It Took the Bicycle 200 Years to Find Its Way in the World
The Diesel Engine at 120
When Innovation Fails
Photo-illustration: Stuart Bradford
Famous inventions are few, and they generally carry the name of a person or institution. Edison’s lightbulb and Bell Labs’ transistor are perhaps the most notable examples in this very small category, although Edison did not invent the lightbulb (just its more durable version), and Bell Labs merely reinvented the transistor (the solid-state device was patented in 1925 by Julius Edgar Lilienfeld).
At the other end of the recognition spectrum is the much larger category of epoch-making inventions whose origins are obscure. There is no better example of this than the inflatable tire, invented by one John Boyd Dunlop, a Scotsman living in Ireland. His British patent dates back 130 years, to 7 December 1888.
Before Dunlop, the best bet was the solid rubber tire, which had been available ever since Charles Goodyear’s vulcanization process (patented in 1844) made it possible to produce durable rubber. Although such tires were a major improvement on solid wooden wheels or spoked wheels with iron rims, they still gave a jarring ride. Dunlop devised his prototype, in 1887, to smooth the bumpy ride of his son’s tricycle. It was a primitive product, simply an inflated tube that was tied off, wrapped in linen, and fastened to a solid wooden tricycle wheel by nails.
An improved version found immediate use among the growing numbers of enthusiastic bicycle riders (see my column for June 2017). Soon riders using the new pneumatic tires won most of the cycling races, and a company was set up to manufacture the tires. However, as with so many other inventions, Dunlop’s patent was eventually invalidated because it turned out that another Scotsman, Robert William Thomson, had patented the idea in 1847, even though he never made a practical product.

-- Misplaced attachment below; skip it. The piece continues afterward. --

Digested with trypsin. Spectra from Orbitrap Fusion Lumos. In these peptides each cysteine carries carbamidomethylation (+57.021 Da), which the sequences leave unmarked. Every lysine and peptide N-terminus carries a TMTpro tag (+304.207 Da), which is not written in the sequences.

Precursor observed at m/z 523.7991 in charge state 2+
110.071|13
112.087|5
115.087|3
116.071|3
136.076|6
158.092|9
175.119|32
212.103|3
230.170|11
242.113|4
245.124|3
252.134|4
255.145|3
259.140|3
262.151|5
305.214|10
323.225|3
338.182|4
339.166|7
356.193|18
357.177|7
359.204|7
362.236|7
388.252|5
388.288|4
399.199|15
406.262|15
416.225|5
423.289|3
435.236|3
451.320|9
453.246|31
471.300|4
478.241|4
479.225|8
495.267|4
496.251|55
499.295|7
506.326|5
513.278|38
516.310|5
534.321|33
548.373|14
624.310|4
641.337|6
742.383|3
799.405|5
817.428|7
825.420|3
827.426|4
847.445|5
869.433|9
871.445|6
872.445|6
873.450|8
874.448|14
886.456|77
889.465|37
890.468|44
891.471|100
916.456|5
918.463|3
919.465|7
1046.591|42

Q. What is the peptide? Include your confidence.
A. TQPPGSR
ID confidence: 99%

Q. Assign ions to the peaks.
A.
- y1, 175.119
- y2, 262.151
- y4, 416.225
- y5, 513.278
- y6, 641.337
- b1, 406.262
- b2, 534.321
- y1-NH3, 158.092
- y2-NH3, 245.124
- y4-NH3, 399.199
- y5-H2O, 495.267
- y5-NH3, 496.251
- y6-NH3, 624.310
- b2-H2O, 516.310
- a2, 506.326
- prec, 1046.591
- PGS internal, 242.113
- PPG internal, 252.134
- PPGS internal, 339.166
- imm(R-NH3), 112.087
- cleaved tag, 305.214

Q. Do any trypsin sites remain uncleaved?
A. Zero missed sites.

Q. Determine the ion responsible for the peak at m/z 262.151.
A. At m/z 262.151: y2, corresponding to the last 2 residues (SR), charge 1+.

Still, Dunlop’s invention stimulated work on larger tires for the newly invented automobile. In 1885 Karl Benz’s first three-wheeled Patent Motorwagen had solid rubber tires. Six years later the Michelin brothers, André and Édouard, introduced their version of detachable rubber tires for bicycles, and in 1895 their two-seater, L’Éclair, became the first automobile with inflatable rubber tires to enter the nearly 1,200-kilometer (730-mile) Paris–Bordeaux–Paris race. Because its tires needed changing every 150 km, L’Éclair ended up in ninth place.
It was a temporary setback. Sales did well, and Bibendum, the bulging-tire man, became Michelin’s symbol in 1898. One year later the company’s tires shod the torpedo-shaped La Jamais Contente (The Never Satisfied), a Belgian electric car that set a new record by topping 100 kilometers per hour (62 miles per hour). In 1913 Michelin introduced the removable steel wheel and hence the convenience of having a spare wheel in the trunk—a setup that has endured to this day.
John Dunlop finally entered the Automotive Hall of Fame in 2005, and the Dunlop brand is still around, now owned by Goodyear Tire and Rubber Co., the world’s third-largest maker of tires. Japan’s Bridgestone is the leader, but Michelin is a close second. It’s a rare example of a company that has stayed near the top of its industry for more than a century.
Tires are quintessential products of the industrial age—heavy, polluting, still extremely difficult to dispose of—but even in our information age, they are still needed in ever-higher numbers. Tire companies must meet the worldwide demand for nearly 100 million new road vehicles every year and for replacements for the global fleet of more than 1.2 billion. Dunlop would be astounded by what he began. So much for the much-hyped dematerialization of our world that artificial intelligence is supposed to have started.
This article appears in the December 2018 print issue as “December 1888: Dunlop Patents Inflatable Tire.”